Au(111); electronic density of states; STM; STS; terthiophene
12.  Nanoscaled alloy formation from self-assembled elemental Co nanoparticles on top of Pt films 
The thermally activated formation of nanoscale CoPt alloys was investigated, after deposition of self-assembled Co nanoparticles on textured Pt(111) and epitaxial Pt(100) films on MgO(100) and SrTiO3(100) substrates, respectively. For this purpose, metallic Co nanoparticles (diameter 7 nm) were prepared with a spacing of 100 nm by deposition of precursor-loaded reverse micelles, subsequent plasma etching and reduction on flat Pt surfaces. The samples were then annealed at successively higher temperatures under a H2 atmosphere, and the resulting variations of their structure, morphology and magnetic properties were characterized. We observed pronounced differences in the diffusion and alloying of Co nanoparticles on Pt films with different orientations and microstructures. On textured Pt(111) films exhibiting grain sizes (20–30 nm) smaller than the particle spacing (100 nm), the formation of local nanoalloys at the surface is strongly suppressed and Co incorporation into the film via grain boundaries is favoured. In contrast, due to the absence of grain boundaries on high quality epitaxial Pt(100) films with micron-sized grains, local alloying at the film surface was established. Signatures of alloy formation were evident from magnetic investigations. Upon annealing to temperatures up to 380 °C, we found an increase both of the coercive field and of the Co orbital magnetic moment, indicating the formation of a CoPt phase with strongly increased magnetic anisotropy compared to pure Co. At higher temperatures, however, the Co atoms diffuse into a nearby surface region where Pt-rich compounds are formed, as shown by element-specific microscopy.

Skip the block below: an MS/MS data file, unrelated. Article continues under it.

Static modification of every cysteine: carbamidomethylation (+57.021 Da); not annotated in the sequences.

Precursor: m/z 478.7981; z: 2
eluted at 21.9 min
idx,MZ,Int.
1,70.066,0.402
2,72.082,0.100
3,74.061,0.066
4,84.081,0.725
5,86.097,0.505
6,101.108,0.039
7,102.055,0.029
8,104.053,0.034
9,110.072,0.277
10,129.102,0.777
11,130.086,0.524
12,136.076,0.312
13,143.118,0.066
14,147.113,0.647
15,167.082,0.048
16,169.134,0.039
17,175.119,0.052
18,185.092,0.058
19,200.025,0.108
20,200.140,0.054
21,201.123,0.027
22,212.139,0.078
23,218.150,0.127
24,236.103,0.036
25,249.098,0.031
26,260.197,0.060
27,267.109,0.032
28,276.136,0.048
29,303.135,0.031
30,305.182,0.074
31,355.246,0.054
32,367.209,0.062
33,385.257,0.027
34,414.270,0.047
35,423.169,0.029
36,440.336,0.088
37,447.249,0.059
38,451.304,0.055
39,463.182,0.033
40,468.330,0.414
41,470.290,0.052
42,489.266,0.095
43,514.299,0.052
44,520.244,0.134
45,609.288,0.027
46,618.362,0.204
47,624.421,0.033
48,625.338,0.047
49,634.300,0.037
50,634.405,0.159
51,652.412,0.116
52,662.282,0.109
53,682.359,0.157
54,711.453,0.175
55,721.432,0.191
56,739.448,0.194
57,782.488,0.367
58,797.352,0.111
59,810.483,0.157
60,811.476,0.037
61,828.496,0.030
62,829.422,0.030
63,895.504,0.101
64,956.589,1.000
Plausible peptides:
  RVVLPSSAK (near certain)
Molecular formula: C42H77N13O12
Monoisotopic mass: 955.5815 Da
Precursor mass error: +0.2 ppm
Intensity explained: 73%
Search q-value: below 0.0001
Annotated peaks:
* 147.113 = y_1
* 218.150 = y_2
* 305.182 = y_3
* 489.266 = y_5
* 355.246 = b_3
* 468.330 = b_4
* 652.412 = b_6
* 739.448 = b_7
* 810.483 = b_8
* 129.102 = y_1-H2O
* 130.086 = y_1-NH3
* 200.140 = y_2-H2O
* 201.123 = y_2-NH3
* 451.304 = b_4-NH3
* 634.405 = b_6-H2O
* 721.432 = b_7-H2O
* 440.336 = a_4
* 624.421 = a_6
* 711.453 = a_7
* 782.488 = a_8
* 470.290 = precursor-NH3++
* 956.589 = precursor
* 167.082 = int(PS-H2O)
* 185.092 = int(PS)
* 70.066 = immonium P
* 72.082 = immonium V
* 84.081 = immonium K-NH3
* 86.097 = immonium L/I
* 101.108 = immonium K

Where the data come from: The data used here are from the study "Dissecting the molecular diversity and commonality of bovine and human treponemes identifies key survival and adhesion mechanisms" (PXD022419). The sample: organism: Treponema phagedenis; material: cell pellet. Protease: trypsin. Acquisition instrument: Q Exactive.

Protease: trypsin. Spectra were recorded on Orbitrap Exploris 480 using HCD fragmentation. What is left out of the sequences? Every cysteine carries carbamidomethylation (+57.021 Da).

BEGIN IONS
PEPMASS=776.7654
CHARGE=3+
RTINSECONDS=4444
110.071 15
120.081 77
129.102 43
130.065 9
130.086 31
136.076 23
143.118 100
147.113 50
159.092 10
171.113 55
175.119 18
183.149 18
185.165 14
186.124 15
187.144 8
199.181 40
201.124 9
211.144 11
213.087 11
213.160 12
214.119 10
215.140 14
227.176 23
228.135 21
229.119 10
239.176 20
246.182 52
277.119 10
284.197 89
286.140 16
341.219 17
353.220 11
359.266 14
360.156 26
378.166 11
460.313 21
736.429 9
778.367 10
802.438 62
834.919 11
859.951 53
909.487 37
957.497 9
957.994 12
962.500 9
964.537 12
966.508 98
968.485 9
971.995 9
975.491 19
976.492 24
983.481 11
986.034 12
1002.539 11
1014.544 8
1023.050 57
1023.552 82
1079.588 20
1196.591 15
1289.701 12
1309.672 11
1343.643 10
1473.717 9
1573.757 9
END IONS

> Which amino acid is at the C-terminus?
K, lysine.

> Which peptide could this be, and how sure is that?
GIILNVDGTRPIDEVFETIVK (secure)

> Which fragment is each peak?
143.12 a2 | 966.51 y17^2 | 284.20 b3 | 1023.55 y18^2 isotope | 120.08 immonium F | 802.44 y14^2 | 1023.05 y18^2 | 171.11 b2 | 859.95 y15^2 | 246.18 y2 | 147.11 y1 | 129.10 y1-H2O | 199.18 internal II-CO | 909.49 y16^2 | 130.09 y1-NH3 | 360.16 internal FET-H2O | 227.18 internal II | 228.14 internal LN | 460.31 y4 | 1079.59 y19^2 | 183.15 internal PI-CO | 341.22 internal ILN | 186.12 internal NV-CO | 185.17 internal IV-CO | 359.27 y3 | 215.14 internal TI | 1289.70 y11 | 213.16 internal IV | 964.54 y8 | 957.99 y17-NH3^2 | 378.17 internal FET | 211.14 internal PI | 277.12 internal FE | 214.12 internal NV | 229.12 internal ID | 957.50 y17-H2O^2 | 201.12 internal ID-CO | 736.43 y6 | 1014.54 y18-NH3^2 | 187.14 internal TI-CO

PMCID: PMC3190617  PMID: 22003453
alloy; Co; CoPt; epitaxy; HRTEM; magnetometry; nanoparticles; Pt; XMCD